Scholars and Crackpots

By Rowse, A. L. | Contemporary Review, January 1995 | Go to article overview

Scholars and Crackpots


Rowse, A. L., Contemporary Review


It is well known what confusion has ben made of the life and work of our greatest writer, the Elizabethan Shakespeare. As that clever man, Harold Macmillan, wrote to me, 'What a mess they have made of it'. Since Shakespeare was the most historical of dramatists - one third of his plays are history plays - it needs an historian, especially an Elizabethan historian to throw light on them and him.

He was also the most autobiographical of dramatists - the only one of them to write an autobiography in the Sonnets. So this needs a practising writer, who knows how real writers actually write, to help here. The trouble is that most people writing about Shakespeare have neither of these qualifications.

When my first biography of Shakespeare came out J. I. M. Stewart wrote that it had the advantage of being written by someone who was both a scholar and a poet. Perhaps this was an unfair advantage, but the subject needs both.

We need not waste time here on lunatics who want to think that the erratic Earl of Oxford wrote the plays (a Dr. Looney was the patron saint of this tribe). Or Bacon, or Marlowe - anybody but William himself; or Enoch Powell's nonsense about Shakespeare's plays having been written by a committee! Even the best scholars have contributed to the confusion. The dedication of the Sonnets, years after they were written, created much of it.

This dedication to a 'Mr. W.H.' was written by the publisher, T.T., i.e. Thomas Thorp. So Mr. W.H. was the publisher's dedicatee, not the young man for whom the Sonnets were written - the obvious person, the poet's patron, young Southampton. Nobody ever noticed the significance of this, until I did. As Agatha Christie, a good Shakespearean as well as detective, wrote, 'Everybody misses the significance of the obvious'. So they missed this.

A more difficult point it takes an Elizabethan scholar to clear up. Namely that it was regular form to refer to a knight as Mr. Everybody knows that you could not refer to a Lord as Mr. - though, blinkered as to the fact, they tried. It took a woman's perception, Charlotte Carmichael Stopes, to see that Mr. W.H. was Sir William Harvey, Southampton's stepfather, to whom his mother left all the household goods and chattels, including the manuscripts. Mrs. Stopes's good work was disconsidered by imperceptive male heavyweights like Sir E. K. Chambers. She was right, but could not prove her insight, not knowing the regular etiquette of calling a knight Mr., i.e. Master, the rule in the Elizabethan House of Commons.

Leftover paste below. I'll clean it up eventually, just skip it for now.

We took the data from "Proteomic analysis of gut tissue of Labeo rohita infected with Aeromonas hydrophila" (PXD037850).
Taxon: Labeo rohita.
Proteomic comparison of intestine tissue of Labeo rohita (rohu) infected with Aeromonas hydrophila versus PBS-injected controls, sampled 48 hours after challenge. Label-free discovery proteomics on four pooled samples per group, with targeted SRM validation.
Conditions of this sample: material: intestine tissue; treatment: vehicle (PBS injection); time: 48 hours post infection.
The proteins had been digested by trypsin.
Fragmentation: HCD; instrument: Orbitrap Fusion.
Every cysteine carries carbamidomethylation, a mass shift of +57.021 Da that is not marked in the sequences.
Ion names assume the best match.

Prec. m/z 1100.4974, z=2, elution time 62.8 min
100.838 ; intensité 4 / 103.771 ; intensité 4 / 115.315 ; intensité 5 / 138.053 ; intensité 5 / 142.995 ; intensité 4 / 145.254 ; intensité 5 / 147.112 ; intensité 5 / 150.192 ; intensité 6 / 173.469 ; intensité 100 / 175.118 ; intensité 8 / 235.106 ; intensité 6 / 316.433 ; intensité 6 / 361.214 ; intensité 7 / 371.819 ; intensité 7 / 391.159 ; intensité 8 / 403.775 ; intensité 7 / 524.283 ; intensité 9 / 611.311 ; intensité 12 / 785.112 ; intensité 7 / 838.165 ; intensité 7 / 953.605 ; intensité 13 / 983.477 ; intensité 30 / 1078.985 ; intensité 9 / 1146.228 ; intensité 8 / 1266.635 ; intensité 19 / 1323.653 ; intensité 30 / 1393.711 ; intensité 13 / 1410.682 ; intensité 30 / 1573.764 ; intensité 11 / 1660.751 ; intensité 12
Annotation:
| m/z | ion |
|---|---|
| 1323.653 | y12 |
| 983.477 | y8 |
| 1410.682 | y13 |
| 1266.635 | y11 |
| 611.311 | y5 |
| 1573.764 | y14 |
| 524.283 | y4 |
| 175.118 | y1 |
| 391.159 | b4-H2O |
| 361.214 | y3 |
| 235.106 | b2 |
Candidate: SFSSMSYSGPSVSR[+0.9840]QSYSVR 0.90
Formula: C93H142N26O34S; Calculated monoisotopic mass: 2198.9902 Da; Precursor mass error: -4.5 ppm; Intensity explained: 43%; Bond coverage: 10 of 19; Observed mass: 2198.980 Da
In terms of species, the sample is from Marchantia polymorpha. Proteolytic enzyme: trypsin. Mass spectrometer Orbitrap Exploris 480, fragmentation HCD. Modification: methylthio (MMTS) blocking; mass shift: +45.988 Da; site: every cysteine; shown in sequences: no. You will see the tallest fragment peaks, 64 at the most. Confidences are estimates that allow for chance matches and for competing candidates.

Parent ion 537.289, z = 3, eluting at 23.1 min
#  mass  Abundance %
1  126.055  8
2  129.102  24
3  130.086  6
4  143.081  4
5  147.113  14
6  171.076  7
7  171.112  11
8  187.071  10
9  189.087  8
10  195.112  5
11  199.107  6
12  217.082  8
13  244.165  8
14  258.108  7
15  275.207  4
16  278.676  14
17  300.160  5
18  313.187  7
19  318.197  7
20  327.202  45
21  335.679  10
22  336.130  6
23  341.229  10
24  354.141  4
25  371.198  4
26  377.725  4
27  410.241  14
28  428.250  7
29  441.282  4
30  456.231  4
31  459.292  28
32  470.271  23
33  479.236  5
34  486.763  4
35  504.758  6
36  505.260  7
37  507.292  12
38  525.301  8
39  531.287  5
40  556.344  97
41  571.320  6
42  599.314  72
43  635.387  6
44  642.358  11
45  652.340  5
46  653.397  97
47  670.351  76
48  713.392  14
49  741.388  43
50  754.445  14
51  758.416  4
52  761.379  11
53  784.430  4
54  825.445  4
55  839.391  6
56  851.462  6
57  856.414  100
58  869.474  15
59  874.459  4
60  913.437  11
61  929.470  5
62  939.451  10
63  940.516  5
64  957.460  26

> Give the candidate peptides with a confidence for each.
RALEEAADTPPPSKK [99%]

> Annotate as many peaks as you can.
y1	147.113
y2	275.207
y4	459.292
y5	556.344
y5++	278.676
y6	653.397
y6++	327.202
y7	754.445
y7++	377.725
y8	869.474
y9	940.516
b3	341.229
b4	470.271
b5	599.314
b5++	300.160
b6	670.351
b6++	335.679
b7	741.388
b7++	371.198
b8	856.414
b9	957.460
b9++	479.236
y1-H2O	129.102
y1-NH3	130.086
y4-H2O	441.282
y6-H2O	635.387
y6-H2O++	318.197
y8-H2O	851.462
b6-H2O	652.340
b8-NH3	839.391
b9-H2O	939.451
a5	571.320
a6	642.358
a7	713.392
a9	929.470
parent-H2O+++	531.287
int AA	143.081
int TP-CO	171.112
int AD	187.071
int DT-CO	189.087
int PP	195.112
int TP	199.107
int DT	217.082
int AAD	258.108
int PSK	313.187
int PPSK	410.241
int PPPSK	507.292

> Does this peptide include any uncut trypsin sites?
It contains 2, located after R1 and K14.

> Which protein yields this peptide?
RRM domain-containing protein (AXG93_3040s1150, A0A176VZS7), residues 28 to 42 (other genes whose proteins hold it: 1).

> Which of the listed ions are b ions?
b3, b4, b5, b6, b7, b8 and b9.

The great bulk of literary scholars have always known that the Sonnets were written, along with Venus and Adonis and The Rape of Lucrece, in the years 1591/2 to 1594. But it took an Elizabethan historian to prove this, from the topical references that run consistently from late 1591, through 1592, 1593, to the winter of 1594. The topical references of Sonnet 107, 'The mortal moon hath her eclipse endured' relate to two events of the year 1594: they coincide and thus give us certainty. 'The mortal moon' always refers to the Queen, 'the terrene moon': she has endured, i.e. come through the crisis of the suspected Lopez conspiracy. At the same time, olives of endless age proclaim peace: this is the peace of 1594, which brought an end to the endless civil wars in France recognising Henri IV (Navarre) as king. Two events in those four lines concentrate upon one point, that year 1594.

Literary scholars have an absolute need of an historian to clear up the dates for them: they do not realise that correct dating is essential, for it defines and limits the circumstances when and, often, where. Professor Leslie Hotson wrote a whole book to re-date the Sonnets. He had no idea of dating, and could not see that the traditional dating was quite right. He put forward the nonsense that the 'mortal moon' was the Spanish Armada, and that 'terrene' referred to the Mediterranean! So he put back the writing of the Sonnets to 1588, before Shakespeare got going as a writer and before he attracted the attention of the young Earl with his Henry VI in 1591.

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